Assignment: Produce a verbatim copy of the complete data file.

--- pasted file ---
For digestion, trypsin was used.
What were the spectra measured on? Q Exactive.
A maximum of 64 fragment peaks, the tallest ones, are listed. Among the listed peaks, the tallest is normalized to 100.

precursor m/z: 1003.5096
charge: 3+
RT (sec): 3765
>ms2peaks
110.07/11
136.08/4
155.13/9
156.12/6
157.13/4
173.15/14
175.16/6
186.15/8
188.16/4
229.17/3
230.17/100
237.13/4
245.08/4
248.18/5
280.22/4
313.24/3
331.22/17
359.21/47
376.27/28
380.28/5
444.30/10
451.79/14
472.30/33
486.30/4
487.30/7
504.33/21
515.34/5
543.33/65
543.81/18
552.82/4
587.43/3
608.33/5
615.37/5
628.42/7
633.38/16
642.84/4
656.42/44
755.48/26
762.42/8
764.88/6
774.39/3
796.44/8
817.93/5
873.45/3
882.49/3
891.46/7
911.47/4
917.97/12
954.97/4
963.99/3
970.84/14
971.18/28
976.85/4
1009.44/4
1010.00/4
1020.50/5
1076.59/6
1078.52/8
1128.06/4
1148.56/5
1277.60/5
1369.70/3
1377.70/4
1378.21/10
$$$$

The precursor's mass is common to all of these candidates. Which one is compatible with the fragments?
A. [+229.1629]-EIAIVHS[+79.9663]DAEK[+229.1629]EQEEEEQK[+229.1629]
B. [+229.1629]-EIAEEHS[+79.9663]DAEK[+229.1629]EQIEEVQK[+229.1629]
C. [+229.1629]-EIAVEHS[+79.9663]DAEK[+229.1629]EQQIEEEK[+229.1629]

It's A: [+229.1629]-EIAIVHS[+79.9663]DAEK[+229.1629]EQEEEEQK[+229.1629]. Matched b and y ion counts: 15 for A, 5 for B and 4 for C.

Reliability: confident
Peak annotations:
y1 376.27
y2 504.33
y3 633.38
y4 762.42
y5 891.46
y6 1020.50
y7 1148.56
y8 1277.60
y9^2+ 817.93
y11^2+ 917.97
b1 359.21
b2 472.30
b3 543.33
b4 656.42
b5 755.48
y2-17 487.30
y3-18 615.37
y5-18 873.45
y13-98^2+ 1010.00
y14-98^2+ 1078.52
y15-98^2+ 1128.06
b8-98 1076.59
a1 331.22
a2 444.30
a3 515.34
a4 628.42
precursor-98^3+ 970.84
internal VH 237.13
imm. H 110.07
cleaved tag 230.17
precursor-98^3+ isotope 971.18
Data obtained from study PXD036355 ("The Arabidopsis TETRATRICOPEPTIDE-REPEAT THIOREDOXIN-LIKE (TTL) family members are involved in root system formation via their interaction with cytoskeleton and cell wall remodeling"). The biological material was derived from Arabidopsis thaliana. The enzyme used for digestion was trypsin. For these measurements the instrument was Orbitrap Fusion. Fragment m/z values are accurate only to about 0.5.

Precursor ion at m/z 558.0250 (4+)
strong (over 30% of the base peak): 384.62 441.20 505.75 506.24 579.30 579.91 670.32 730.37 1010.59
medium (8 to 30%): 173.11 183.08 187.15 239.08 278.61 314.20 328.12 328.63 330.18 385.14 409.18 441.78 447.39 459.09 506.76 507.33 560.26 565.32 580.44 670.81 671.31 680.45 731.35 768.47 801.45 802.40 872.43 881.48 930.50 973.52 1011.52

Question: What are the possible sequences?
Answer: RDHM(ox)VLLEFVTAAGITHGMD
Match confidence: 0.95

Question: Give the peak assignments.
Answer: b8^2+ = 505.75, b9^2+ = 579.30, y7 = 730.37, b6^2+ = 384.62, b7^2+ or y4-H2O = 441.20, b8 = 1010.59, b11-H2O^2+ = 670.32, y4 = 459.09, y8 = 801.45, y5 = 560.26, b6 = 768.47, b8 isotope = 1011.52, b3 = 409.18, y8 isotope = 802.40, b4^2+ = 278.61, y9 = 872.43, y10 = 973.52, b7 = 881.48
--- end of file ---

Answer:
For digestion, trypsin was used.
What were the spectra measured on? Q Exactive.
A maximum of 64 fragment peaks, the tallest ones, are listed. Among the listed peaks, the tallest is normalized to 100.

precursor m/z: 1003.5096
charge: 3+
RT (sec): 3765
>ms2peaks
110.07/11
136.08/4
155.13/9
156.12/6
157.13/4
173.15/14
175.16/6
186.15/8
188.16/4
229.17/3
230.17/100
237.13/4
245.08/4
248.18/5
280.22/4
313.24/3
331.22/17
359.21/47
376.27/28
380.28/5
444.30/10
451.79/14
472.30/33
486.30/4
487.30/7
504.33/21
515.34/5
543.33/65
543.81/18
552.82/4
587.43/3
608.33/5
615.37/5
628.42/7
633.38/16
642.84/4
656.42/44
755.48/26
762.42/8
764.88/6
774.39/3
796.44/8
817.93/5
873.45/3
882.49/3
891.46/7
911.47/4
917.97/12
954.97/4
963.99/3
970.84/14
971.18/28
976.85/4
1009.44/4
1010.00/4
1020.50/5
1076.59/6
1078.52/8
1128.06/4
1148.56/5
1277.60/5
1369.70/3
1377.70/4
1378.21/10
$$$$

The precursor's mass is common to all of these candidates. Which one is compatible with the fragments?
A. [+229.1629]-EIAIVHS[+79.9663]DAEK[+229.1629]EQEEEEQK[+229.1629]
B. [+229.1629]-EIAEEHS[+79.9663]DAEK[+229.1629]EQIEEVQK[+229.1629]
C. [+229.1629]-EIAVEHS[+79.9663]DAEK[+229.1629]EQQIEEEK[+229.1629]

It's A: [+229.1629]-EIAIVHS[+79.9663]DAEK[+229.1629]EQEEEEQK[+229.1629]. Matched b and y ion counts: 15 for A, 5 for B and 4 for C.

Reliability: confident
Peak annotations:
y1 376.27
y2 504.33
y3 633.38
y4 762.42
y5 891.46
y6 1020.50
y7 1148.56
y8 1277.60
y9^2+ 817.93
y11^2+ 917.97
b1 359.21
b2 472.30
b3 543.33
b4 656.42
b5 755.48
y2-17 487.30
y3-18 615.37
y5-18 873.45
y13-98^2+ 1010.00
y14-98^2+ 1078.52
y15-98^2+ 1128.06
b8-98 1076.59
a1 331.22
a2 444.30
a3 515.34
a4 628.42
precursor-98^3+ 970.84
internal VH 237.13
imm. H 110.07
cleaved tag 230.17
precursor-98^3+ isotope 971.18
Data obtained from study PXD036355 ("The Arabidopsis TETRATRICOPEPTIDE-REPEAT THIOREDOXIN-LIKE (TTL) family members are involved in root system formation via their interaction with cytoskeleton and cell wall remodeling"). The biological material was derived from Arabidopsis thaliana. The enzyme used for digestion was trypsin. For these measurements the instrument was Orbitrap Fusion. Fragment m/z values are accurate only to about 0.5.

Precursor ion at m/z 558.0250 (4+)
strong (over 30% of the base peak): 384.62 441.20 505.75 506.24 579.30 579.91 670.32 730.37 1010.59
medium (8 to 30%): 173.11 183.08 187.15 239.08 278.61 314.20 328.12 328.63 330.18 385.14 409.18 441.78 447.39 459.09 506.76 507.33 560.26 565.32 580.44 670.81 671.31 680.45 731.35 768.47 801.45 802.40 872.43 881.48 930.50 973.52 1011.52

Question: What are the possible sequences?
Answer: RDHM(ox)VLLEFVTAAGITHGMD
Match confidence: 0.95

Question: Give the peak assignments.
Answer: b8^2+ = 505.75, b9^2+ = 579.30, y7 = 730.37, b6^2+ = 384.62, b7^2+ or y4-H2O = 441.20, b8 = 1010.59, b11-H2O^2+ = 670.32, y4 = 459.09, y8 = 801.45, y5 = 560.26, b6 = 768.47, b8 isotope = 1011.52, b3 = 409.18, y8 isotope = 802.40, b4^2+ = 278.61, y9 = 872.43, y10 = 973.52, b7 = 881.48